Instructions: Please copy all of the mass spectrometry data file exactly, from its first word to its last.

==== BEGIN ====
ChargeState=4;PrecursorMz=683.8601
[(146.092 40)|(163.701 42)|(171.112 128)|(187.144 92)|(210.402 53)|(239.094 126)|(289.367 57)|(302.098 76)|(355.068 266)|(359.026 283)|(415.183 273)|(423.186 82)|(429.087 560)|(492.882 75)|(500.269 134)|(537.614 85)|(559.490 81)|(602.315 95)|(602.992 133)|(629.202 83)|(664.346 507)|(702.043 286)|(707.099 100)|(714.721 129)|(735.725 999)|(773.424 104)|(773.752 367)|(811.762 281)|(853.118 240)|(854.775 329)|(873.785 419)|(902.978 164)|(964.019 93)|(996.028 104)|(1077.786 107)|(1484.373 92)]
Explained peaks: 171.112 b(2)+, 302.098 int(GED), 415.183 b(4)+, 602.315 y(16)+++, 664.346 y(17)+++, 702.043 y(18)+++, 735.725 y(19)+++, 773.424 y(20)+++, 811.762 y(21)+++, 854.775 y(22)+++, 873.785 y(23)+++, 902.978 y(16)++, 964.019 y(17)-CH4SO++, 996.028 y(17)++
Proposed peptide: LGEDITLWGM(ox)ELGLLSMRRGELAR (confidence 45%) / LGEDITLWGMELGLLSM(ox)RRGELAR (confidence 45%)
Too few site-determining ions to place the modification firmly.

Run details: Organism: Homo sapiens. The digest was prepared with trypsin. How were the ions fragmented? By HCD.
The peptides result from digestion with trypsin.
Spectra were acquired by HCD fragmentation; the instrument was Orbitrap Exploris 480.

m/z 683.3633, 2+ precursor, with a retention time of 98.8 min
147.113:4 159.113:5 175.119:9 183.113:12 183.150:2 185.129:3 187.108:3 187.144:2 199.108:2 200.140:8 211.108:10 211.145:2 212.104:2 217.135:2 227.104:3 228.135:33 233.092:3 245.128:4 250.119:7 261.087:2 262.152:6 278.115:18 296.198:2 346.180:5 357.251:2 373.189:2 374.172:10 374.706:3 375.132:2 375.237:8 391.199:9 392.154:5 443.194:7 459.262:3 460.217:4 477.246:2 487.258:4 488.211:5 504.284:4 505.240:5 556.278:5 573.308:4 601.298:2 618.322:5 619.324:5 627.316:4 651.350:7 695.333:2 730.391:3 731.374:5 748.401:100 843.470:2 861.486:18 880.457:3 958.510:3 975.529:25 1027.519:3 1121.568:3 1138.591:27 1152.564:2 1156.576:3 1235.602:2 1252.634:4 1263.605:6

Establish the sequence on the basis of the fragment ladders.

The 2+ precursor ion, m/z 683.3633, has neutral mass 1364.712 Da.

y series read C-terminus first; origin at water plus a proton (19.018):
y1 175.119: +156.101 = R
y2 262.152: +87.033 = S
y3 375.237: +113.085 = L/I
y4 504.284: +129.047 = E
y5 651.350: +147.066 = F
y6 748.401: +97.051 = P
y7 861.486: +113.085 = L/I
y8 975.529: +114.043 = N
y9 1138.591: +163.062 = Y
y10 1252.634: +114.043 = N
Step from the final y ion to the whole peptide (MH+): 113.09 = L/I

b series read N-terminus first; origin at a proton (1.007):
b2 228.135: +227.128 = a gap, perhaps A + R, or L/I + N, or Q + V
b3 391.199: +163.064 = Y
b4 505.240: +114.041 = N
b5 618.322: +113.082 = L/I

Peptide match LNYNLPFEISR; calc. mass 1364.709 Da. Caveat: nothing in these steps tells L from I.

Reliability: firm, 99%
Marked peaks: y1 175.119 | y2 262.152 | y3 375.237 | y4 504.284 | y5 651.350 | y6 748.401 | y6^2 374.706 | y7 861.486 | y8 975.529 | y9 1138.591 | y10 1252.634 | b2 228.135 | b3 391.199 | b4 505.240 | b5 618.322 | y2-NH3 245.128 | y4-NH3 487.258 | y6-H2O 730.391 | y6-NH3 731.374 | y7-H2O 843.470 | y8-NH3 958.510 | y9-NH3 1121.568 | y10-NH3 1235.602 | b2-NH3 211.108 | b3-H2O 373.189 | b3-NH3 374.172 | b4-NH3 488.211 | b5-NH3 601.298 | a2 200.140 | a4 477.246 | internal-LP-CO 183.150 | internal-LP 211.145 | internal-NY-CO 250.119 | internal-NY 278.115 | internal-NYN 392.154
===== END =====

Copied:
ChargeState=4;PrecursorMz=683.8601
[(146.092 40)|(163.701 42)|(171.112 128)|(187.144 92)|(210.402 53)|(239.094 126)|(289.367 57)|(302.098 76)|(355.068 266)|(359.026 283)|(415.183 273)|(423.186 82)|(429.087 560)|(492.882 75)|(500.269 134)|(537.614 85)|(559.490 81)|(602.315 95)|(602.992 133)|(629.202 83)|(664.346 507)|(702.043 286)|(707.099 100)|(714.721 129)|(735.725 999)|(773.424 104)|(773.752 367)|(811.762 281)|(853.118 240)|(854.775 329)|(873.785 419)|(902.978 164)|(964.019 93)|(996.028 104)|(1077.786 107)|(1484.373 92)]
Explained peaks: 171.112 b(2)+, 302.098 int(GED), 415.183 b(4)+, 602.315 y(16)+++, 664.346 y(17)+++, 702.043 y(18)+++, 735.725 y(19)+++, 773.424 y(20)+++, 811.762 y(21)+++, 854.775 y(22)+++, 873.785 y(23)+++, 902.978 y(16)++, 964.019 y(17)-CH4SO++, 996.028 y(17)++
Proposed peptide: LGEDITLWGM(ox)ELGLLSMRRGELAR (confidence 45%) / LGEDITLWGMELGLLSM(ox)RRGELAR (confidence 45%)
Too few site-determining ions to place the modification firmly.

Run details: Organism: Homo sapiens. The digest was prepared with trypsin. How were the ions fragmented? By HCD.
The peptides result from digestion with trypsin.
Spectra were acquired by HCD fragmentation; the instrument was Orbitrap Exploris 480.

m/z 683.3633, 2+ precursor, with a retention time of 98.8 min
147.113:4 159.113:5 175.119:9 183.113:12 183.150:2 185.129:3 187.108:3 187.144:2 199.108:2 200.140:8 211.108:10 211.145:2 212.104:2 217.135:2 227.104:3 228.135:33 233.092:3 245.128:4 250.119:7 261.087:2 262.152:6 278.115:18 296.198:2 346.180:5 357.251:2 373.189:2 374.172:10 374.706:3 375.132:2 375.237:8 391.199:9 392.154:5 443.194:7 459.262:3 460.217:4 477.246:2 487.258:4 488.211:5 504.284:4 505.240:5 556.278:5 573.308:4 601.298:2 618.322:5 619.324:5 627.316:4 651.350:7 695.333:2 730.391:3 731.374:5 748.401:100 843.470:2 861.486:18 880.457:3 958.510:3 975.529:25 1027.519:3 1121.568:3 1138.591:27 1152.564:2 1156.576:3 1235.602:2 1252.634:4 1263.605:6

Establish the sequence on the basis of the fragment ladders.

The 2+ precursor ion, m/z 683.3633, has neutral mass 1364.712 Da.

y series read C-terminus first; origin at water plus a proton (19.018):
y1 175.119: +156.101 = R
y2 262.152: +87.033 = S
y3 375.237: +113.085 = L/I
y4 504.284: +129.047 = E
y5 651.350: +147.066 = F
y6 748.401: +97.051 = P
y7 861.486: +113.085 = L/I
y8 975.529: +114.043 = N
y9 1138.591: +163.062 = Y
y10 1252.634: +114.043 = N
Step from the final y ion to the whole peptide (MH+): 113.09 = L/I

b series read N-terminus first; origin at a proton (1.007):
b2 228.135: +227.128 = a gap, perhaps A + R, or L/I + N, or Q + V
b3 391.199: +163.064 = Y
b4 505.240: +114.041 = N
b5 618.322: +113.082 = L/I

Peptide match LNYNLPFEISR; calc. mass 1364.709 Da. Caveat: nothing in these steps tells L from I.

Reliability: firm, 99%
Marked peaks: y1 175.119 | y2 262.152 | y3 375.237 | y4 504.284 | y5 651.350 | y6 748.401 | y6^2 374.706 | y7 861.486 | y8 975.529 | y9 1138.591 | y10 1252.634 | b2 228.135 | b3 391.199 | b4 505.240 | b5 618.322 | y2-NH3 245.128 | y4-NH3 487.258 | y6-H2O 730.391 | y6-NH3 731.374 | y7-H2O 843.470 | y8-NH3 958.510 | y9-NH3 1121.568 | y10-NH3 1235.602 | b2-NH3 211.108 | b3-H2O 373.189 | b3-NH3 374.172 | b4-NH3 488.211 | b5-NH3 601.298 | a2 200.140 | a4 477.246 | internal-LP-CO 183.150 | internal-LP 211.145 | internal-NY-CO 250.119 | internal-NY 278.115 | internal-NYN 392.154